Further good news from Intel indicates that the new transistor technology can be produced using techniques similar to the techniques in use today at their existing “fabs” (semiconductor manufacturers refer to their factories as “fabs”) and without having to completely re-engineer the fabrication process. Production parts are expected to ship in 2007 and actual CPUs could be available in early 2008.
Intel announced in mid January that the first 45nm architecture – “Penryn” – has been successfully tested with several operating systems, including Windows Vista, Windows XP, MacOS X and Linux. Penryn will form the basis of several CPUs, with code names like Wolfdale, Yorkfield, and Montevinia. The dual core Penryn processors will contain 410 million transistors, while the quad-core versions will contain over 800 million.
Another technical breakthrough has been announced by IBM. To date, all connections to computer chips are made around the perimeter of the chip. It’s common knowledge that many semiconductor companies have been working on methods of connecting chips in a vertical manner. IBM has been working on the concept for more than 10 years.
IBM’s new method allows holes to be etched all the way through the chip, called “through-silicon-vias,” which are then injected with tungsten to create wires and electrical connections within the chip. The breakthrough is believed to be “production ready”, meaning that it would be useful beyond the lab and achievable in a production environment within the next year.
“This breakthrough is a result of more than a decade of pioneering research at IBM,” said Lisa Su, vice president, Semiconductor Research and Development Center, IBM. “This allows us to move 3-D chips from the ‘lab to the fab’ across a range of applications.”
The vertical connections will allow micro-processors to be stacked on top of other chips, such as memory chips. Thus the connection distances between the chips can be reduced, resulting in faster communications between the chips. According to IBM, the technique shortens the distance information needs to travel by 1000 times, and will allow the addition of up to 100 times more channels, or pathways, for that information to flow compared to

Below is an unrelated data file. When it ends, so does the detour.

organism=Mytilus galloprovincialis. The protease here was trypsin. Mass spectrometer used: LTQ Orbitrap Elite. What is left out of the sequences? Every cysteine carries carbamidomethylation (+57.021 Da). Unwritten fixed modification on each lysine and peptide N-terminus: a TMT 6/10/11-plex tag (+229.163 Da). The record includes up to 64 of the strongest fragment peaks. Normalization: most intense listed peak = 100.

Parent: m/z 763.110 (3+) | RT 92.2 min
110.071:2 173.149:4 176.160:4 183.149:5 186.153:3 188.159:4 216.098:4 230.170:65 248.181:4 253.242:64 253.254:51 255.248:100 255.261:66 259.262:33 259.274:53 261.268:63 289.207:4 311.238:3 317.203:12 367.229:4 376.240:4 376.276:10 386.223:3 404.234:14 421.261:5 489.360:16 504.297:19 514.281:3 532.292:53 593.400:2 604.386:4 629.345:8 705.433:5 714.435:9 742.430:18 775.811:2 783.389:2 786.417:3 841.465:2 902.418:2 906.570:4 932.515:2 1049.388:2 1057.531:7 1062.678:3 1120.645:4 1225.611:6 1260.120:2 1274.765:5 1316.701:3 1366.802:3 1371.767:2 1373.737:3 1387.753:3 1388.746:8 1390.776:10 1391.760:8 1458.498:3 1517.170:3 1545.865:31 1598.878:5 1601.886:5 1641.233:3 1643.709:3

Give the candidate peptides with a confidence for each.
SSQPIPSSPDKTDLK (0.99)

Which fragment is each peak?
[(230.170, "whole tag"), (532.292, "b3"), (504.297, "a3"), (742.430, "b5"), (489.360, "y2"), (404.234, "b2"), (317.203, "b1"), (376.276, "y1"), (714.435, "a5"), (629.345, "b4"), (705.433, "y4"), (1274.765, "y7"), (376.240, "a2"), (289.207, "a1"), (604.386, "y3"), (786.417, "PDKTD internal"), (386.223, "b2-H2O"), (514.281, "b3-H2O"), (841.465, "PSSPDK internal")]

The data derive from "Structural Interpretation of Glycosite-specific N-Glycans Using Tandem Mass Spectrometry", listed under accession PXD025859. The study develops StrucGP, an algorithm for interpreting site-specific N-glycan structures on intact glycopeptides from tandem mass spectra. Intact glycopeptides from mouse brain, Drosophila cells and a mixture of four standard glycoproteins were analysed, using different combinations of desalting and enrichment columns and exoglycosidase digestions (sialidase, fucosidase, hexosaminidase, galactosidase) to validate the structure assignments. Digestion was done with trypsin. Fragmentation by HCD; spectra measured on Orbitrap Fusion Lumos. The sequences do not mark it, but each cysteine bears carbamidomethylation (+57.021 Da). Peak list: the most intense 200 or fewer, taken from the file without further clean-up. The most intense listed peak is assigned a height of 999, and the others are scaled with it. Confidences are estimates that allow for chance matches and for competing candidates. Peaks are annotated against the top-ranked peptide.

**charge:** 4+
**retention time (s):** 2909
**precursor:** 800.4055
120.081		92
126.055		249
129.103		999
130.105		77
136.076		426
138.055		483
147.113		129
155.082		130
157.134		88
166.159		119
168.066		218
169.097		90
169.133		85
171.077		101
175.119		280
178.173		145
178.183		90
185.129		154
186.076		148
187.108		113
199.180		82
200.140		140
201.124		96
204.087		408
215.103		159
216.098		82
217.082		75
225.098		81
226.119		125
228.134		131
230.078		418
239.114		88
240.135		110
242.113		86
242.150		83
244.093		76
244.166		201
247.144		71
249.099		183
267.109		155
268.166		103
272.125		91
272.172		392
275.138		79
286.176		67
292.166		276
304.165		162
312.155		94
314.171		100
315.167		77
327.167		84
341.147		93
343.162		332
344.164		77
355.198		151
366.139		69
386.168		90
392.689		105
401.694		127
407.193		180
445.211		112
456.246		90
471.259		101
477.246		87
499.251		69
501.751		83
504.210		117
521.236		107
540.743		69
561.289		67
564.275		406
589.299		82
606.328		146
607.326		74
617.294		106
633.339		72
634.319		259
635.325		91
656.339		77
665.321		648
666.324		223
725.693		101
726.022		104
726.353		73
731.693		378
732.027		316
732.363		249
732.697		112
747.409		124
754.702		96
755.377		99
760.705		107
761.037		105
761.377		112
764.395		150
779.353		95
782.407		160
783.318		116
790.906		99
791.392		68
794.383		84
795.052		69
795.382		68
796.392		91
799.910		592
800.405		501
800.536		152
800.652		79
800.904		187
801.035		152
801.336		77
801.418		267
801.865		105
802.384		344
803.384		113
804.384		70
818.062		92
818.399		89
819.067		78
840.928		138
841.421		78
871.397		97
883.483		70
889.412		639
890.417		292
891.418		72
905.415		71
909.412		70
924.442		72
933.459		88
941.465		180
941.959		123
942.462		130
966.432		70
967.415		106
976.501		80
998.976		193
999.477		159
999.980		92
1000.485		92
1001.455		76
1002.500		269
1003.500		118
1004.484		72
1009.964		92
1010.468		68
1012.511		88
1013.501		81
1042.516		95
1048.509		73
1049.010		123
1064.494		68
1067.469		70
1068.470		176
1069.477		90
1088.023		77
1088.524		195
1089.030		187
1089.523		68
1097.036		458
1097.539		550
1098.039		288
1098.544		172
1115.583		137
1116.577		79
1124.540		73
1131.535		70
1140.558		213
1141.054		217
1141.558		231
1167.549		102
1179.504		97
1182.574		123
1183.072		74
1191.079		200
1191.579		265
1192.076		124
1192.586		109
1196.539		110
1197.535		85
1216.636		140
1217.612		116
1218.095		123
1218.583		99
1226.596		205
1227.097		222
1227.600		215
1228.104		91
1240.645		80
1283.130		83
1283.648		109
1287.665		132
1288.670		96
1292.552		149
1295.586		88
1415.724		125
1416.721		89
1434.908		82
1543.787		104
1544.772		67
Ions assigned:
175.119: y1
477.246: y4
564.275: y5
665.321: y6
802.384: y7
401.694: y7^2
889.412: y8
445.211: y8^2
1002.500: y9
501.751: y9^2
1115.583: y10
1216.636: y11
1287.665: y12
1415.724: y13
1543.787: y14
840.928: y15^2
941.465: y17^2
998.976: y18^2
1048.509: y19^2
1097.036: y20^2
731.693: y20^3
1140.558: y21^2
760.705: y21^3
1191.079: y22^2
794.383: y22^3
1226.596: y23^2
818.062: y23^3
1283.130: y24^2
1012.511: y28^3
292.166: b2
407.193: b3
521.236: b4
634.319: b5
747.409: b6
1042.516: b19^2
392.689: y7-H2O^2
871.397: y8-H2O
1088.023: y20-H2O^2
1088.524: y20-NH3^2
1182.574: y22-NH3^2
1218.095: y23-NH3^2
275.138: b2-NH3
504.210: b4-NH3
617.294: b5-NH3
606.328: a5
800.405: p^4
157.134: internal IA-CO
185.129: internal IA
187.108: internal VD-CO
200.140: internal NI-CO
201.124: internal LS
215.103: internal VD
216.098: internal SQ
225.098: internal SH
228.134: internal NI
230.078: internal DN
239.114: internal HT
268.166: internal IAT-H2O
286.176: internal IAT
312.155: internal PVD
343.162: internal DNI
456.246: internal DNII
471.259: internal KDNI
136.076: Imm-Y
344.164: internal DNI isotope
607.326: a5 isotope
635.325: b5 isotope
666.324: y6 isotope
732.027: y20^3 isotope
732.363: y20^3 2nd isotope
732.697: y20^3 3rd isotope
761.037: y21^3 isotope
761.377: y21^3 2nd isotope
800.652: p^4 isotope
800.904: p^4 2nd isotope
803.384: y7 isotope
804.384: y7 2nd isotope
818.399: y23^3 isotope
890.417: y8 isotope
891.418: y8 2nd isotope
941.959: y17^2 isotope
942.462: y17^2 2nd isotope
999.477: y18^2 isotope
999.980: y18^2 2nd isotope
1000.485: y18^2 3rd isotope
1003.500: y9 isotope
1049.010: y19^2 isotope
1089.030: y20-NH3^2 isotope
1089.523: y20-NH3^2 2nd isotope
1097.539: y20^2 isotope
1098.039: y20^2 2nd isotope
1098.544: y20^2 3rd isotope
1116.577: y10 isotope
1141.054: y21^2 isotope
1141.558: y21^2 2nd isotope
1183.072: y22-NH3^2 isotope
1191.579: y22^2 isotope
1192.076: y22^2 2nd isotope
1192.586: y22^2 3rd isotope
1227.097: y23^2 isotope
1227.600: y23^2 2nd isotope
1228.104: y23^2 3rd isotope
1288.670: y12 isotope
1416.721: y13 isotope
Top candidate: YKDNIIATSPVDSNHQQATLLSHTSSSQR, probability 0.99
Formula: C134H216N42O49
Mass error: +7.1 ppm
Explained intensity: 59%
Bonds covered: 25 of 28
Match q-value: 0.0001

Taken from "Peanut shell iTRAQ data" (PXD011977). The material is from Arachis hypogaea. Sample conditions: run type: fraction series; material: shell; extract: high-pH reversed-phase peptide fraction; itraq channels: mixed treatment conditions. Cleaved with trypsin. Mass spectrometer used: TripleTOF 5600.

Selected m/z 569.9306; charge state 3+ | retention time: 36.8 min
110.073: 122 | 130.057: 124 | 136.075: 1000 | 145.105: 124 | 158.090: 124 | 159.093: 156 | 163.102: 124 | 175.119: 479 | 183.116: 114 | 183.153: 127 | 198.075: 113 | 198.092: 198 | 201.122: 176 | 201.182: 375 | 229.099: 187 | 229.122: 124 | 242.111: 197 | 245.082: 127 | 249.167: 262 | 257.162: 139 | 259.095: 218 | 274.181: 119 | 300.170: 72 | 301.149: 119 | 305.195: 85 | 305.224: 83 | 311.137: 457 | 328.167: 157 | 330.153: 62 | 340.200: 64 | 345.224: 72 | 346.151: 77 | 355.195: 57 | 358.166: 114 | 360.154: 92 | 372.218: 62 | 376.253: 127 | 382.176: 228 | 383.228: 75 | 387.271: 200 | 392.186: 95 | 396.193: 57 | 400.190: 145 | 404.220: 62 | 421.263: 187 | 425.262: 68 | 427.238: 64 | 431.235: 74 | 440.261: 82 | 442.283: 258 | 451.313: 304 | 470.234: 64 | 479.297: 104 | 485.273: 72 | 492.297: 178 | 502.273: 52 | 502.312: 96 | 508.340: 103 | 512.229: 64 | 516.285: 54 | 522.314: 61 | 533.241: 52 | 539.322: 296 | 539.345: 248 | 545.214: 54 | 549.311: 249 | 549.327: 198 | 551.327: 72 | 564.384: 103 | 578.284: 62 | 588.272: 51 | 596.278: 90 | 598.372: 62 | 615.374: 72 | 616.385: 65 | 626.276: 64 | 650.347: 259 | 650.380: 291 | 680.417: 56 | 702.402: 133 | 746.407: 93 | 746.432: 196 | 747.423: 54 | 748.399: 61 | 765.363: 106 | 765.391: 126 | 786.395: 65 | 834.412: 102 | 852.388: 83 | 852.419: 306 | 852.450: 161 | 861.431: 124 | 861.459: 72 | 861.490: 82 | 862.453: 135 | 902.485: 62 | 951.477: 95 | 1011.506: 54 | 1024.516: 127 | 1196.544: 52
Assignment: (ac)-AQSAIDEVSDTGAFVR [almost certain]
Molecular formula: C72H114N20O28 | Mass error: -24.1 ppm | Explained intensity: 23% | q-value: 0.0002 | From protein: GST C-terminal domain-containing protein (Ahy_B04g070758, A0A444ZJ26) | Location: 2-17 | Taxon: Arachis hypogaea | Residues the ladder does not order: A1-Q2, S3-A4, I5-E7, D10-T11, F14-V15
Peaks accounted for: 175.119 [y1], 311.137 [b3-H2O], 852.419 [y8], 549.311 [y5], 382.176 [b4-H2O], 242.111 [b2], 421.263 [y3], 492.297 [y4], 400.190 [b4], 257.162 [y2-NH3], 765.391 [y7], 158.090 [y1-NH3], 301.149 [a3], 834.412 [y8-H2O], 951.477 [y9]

The new stacked chip configuration is also touted to reduce heat dissipation and power usage. IBM claims that the ‘through-silicon-via’ can improve power efficiency up to 40% – a huge benefit for battery-operated devices, such as cell phones and laptops. The breakthrough will also allow advances for the multi-core processors that have been proliferating lately. These dual-core and quad-core devices are limited by their current ‘vertical only’ implementations, and the 3-D technology can put power closer to each core, increasing the speed of the processor and reducing power consumption by 20%, according to IBM. It may also be pivotal in the development of larger scale, multi-core processors with 8, 16 or more cores.
By: Chip McDaniel (a bigger, slower Chip)
For more information:
Intel’s Technology and Research page:
IBM’s press release on the 3-D technology
Originally Published: June 1, 2007